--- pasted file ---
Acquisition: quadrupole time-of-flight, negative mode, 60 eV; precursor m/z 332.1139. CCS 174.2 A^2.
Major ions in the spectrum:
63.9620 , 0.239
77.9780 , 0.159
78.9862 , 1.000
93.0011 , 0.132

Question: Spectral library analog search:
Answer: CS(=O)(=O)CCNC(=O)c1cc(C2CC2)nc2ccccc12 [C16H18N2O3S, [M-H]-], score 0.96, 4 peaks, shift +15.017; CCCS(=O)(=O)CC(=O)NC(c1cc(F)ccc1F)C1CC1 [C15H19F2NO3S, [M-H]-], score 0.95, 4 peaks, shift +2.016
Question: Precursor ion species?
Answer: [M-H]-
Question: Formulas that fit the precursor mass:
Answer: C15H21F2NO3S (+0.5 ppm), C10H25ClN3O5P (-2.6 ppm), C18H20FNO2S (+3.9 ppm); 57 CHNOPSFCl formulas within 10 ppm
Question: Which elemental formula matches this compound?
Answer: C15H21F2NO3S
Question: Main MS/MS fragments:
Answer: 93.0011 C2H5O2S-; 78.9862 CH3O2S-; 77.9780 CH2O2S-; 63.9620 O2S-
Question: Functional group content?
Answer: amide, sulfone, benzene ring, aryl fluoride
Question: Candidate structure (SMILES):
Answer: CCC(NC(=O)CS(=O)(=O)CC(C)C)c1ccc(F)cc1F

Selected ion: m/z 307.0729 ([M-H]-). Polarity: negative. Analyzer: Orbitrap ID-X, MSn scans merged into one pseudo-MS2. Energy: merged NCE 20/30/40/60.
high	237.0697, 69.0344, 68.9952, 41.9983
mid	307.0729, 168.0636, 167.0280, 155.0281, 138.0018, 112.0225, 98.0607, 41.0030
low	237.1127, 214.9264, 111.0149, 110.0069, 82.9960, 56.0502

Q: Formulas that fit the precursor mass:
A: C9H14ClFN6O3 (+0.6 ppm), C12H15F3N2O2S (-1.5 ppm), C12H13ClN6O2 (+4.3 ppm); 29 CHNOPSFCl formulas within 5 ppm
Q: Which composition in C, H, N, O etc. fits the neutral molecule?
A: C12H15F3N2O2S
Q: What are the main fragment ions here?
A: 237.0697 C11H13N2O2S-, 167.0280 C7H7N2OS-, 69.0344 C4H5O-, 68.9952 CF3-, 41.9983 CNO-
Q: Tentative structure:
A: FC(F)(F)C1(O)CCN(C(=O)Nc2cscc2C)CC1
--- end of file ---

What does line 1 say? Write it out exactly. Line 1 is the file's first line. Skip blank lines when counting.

Acquisition: quadrupole time-of-flight, negative mode, 60 eV; precursor m/z 332.1139. CCS 174.2 A^2.